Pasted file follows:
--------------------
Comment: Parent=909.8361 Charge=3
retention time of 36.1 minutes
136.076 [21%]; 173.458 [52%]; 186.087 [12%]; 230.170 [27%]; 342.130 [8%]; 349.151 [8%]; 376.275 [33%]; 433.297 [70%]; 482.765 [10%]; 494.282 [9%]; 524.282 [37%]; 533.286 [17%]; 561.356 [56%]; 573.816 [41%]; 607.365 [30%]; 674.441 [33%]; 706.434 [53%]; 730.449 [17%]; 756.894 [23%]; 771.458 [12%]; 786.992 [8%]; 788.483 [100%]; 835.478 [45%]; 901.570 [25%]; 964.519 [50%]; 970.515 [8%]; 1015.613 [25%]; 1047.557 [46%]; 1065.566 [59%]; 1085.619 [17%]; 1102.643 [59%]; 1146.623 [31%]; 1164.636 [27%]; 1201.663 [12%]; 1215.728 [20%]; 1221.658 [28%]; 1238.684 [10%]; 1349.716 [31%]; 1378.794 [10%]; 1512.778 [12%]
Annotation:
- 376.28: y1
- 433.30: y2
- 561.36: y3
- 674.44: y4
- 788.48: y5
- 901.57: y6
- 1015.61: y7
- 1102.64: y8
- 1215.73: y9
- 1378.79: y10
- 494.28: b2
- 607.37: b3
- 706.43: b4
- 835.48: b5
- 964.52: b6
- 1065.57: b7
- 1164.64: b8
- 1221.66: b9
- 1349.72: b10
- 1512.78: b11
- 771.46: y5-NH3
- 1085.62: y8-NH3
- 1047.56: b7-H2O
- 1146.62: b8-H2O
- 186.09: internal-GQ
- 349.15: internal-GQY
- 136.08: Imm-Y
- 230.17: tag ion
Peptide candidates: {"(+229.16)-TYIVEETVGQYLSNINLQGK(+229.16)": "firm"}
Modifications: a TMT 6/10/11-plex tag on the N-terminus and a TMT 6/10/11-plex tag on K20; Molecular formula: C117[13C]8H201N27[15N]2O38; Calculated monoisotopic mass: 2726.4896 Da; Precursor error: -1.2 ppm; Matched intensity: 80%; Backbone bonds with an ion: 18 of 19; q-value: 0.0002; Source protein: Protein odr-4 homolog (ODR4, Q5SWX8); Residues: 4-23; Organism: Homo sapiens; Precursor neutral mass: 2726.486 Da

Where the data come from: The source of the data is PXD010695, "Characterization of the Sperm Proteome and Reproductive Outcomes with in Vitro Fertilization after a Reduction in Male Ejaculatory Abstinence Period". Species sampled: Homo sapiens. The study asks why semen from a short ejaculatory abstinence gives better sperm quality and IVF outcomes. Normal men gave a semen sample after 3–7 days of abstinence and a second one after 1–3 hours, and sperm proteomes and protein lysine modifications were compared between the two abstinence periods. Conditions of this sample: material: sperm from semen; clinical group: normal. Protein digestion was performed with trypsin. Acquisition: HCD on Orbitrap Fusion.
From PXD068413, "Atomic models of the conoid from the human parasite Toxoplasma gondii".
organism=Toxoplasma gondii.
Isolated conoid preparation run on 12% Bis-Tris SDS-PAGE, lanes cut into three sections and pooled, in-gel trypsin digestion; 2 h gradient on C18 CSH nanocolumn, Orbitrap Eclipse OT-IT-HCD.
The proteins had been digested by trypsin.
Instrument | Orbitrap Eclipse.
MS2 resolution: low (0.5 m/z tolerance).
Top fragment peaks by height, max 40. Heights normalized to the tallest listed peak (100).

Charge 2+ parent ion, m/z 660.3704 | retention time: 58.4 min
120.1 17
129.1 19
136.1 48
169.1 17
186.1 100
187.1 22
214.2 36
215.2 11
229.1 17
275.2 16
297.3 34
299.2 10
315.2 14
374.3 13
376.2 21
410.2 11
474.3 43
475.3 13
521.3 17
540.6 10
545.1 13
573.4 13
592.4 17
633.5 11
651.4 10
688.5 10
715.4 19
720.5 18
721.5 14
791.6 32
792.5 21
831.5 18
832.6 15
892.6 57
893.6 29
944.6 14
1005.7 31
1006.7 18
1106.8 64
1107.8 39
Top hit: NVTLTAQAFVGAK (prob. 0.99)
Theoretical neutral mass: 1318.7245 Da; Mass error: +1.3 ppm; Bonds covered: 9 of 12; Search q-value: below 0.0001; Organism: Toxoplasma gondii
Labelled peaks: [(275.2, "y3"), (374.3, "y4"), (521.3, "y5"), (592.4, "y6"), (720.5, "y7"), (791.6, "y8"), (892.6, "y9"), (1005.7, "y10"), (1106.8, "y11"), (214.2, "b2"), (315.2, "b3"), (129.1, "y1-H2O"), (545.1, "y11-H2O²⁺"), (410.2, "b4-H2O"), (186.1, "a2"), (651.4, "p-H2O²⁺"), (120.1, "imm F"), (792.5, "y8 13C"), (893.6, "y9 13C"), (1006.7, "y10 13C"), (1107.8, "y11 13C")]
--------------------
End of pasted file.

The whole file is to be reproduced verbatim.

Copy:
Comment: Parent=909.8361 Charge=3
retention time of 36.1 minutes
136.076 [21%]; 173.458 [52%]; 186.087 [12%]; 230.170 [27%]; 342.130 [8%]; 349.151 [8%]; 376.275 [33%]; 433.297 [70%]; 482.765 [10%]; 494.282 [9%]; 524.282 [37%]; 533.286 [17%]; 561.356 [56%]; 573.816 [41%]; 607.365 [30%]; 674.441 [33%]; 706.434 [53%]; 730.449 [17%]; 756.894 [23%]; 771.458 [12%]; 786.992 [8%]; 788.483 [100%]; 835.478 [45%]; 901.570 [25%]; 964.519 [50%]; 970.515 [8%]; 1015.613 [25%]; 1047.557 [46%]; 1065.566 [59%]; 1085.619 [17%]; 1102.643 [59%]; 1146.623 [31%]; 1164.636 [27%]; 1201.663 [12%]; 1215.728 [20%]; 1221.658 [28%]; 1238.684 [10%]; 1349.716 [31%]; 1378.794 [10%]; 1512.778 [12%]
Annotation:
- 376.28: y1
- 433.30: y2
- 561.36: y3
- 674.44: y4
- 788.48: y5
- 901.57: y6
- 1015.61: y7
- 1102.64: y8
- 1215.73: y9
- 1378.79: y10
- 494.28: b2
- 607.37: b3
- 706.43: b4
- 835.48: b5
- 964.52: b6
- 1065.57: b7
- 1164.64: b8
- 1221.66: b9
- 1349.72: b10
- 1512.78: b11
- 771.46: y5-NH3
- 1085.62: y8-NH3
- 1047.56: b7-H2O
- 1146.62: b8-H2O
- 186.09: internal-GQ
- 349.15: internal-GQY
- 136.08: Imm-Y
- 230.17: tag ion
Peptide candidates: {"(+229.16)-TYIVEETVGQYLSNINLQGK(+229.16)": "firm"}
Modifications: a TMT 6/10/11-plex tag on the N-terminus and a TMT 6/10/11-plex tag on K20; Molecular formula: C117[13C]8H201N27[15N]2O38; Calculated monoisotopic mass: 2726.4896 Da; Precursor error: -1.2 ppm; Matched intensity: 80%; Backbone bonds with an ion: 18 of 19; q-value: 0.0002; Source protein: Protein odr-4 homolog (ODR4, Q5SWX8); Residues: 4-23; Organism: Homo sapiens; Precursor neutral mass: 2726.486 Da

Where the data come from: The source of the data is PXD010695, "Characterization of the Sperm Proteome and Reproductive Outcomes with in Vitro Fertilization after a Reduction in Male Ejaculatory Abstinence Period". Species sampled: Homo sapiens. The study asks why semen from a short ejaculatory abstinence gives better sperm quality and IVF outcomes. Normal men gave a semen sample after 3–7 days of abstinence and a second one after 1–3 hours, and sperm proteomes and protein lysine modifications were compared between the two abstinence periods. Conditions of this sample: material: sperm from semen; clinical group: normal. Protein digestion was performed with trypsin. Acquisition: HCD on Orbitrap Fusion.
From PXD068413, "Atomic models of the conoid from the human parasite Toxoplasma gondii".
organism=Toxoplasma gondii.
Isolated conoid preparation run on 12% Bis-Tris SDS-PAGE, lanes cut into three sections and pooled, in-gel trypsin digestion; 2 h gradient on C18 CSH nanocolumn, Orbitrap Eclipse OT-IT-HCD.
The proteins had been digested by trypsin.
Instrument | Orbitrap Eclipse.
MS2 resolution: low (0.5 m/z tolerance).
Top fragment peaks by height, max 40. Heights normalized to the tallest listed peak (100).

Charge 2+ parent ion, m/z 660.3704 | retention time: 58.4 min
120.1 17
129.1 19
136.1 48
169.1 17
186.1 100
187.1 22
214.2 36
215.2 11
229.1 17
275.2 16
297.3 34
299.2 10
315.2 14
374.3 13
376.2 21
410.2 11
474.3 43
475.3 13
521.3 17
540.6 10
545.1 13
573.4 13
592.4 17
633.5 11
651.4 10
688.5 10
715.4 19
720.5 18
721.5 14
791.6 32
792.5 21
831.5 18
832.6 15
892.6 57
893.6 29
944.6 14
1005.7 31
1006.7 18
1106.8 64
1107.8 39
Top hit: NVTLTAQAFVGAK (prob. 0.99)
Theoretical neutral mass: 1318.7245 Da; Mass error: +1.3 ppm; Bonds covered: 9 of 12; Search q-value: below 0.0001; Organism: Toxoplasma gondii
Labelled peaks: [(275.2, "y3"), (374.3, "y4"), (521.3, "y5"), (592.4, "y6"), (720.5, "y7"), (791.6, "y8"), (892.6, "y9"), (1005.7, "y10"), (1106.8, "y11"), (214.2, "b2"), (315.2, "b3"), (129.1, "y1-H2O"), (545.1, "y11-H2O²⁺"), (410.2, "b4-H2O"), (186.1, "a2"), (651.4, "p-H2O²⁺"), (120.1, "imm F"), (792.5, "y8 13C"), (893.6, "y9 13C"), (1006.7, "y10 13C"), (1107.8, "y11 13C")]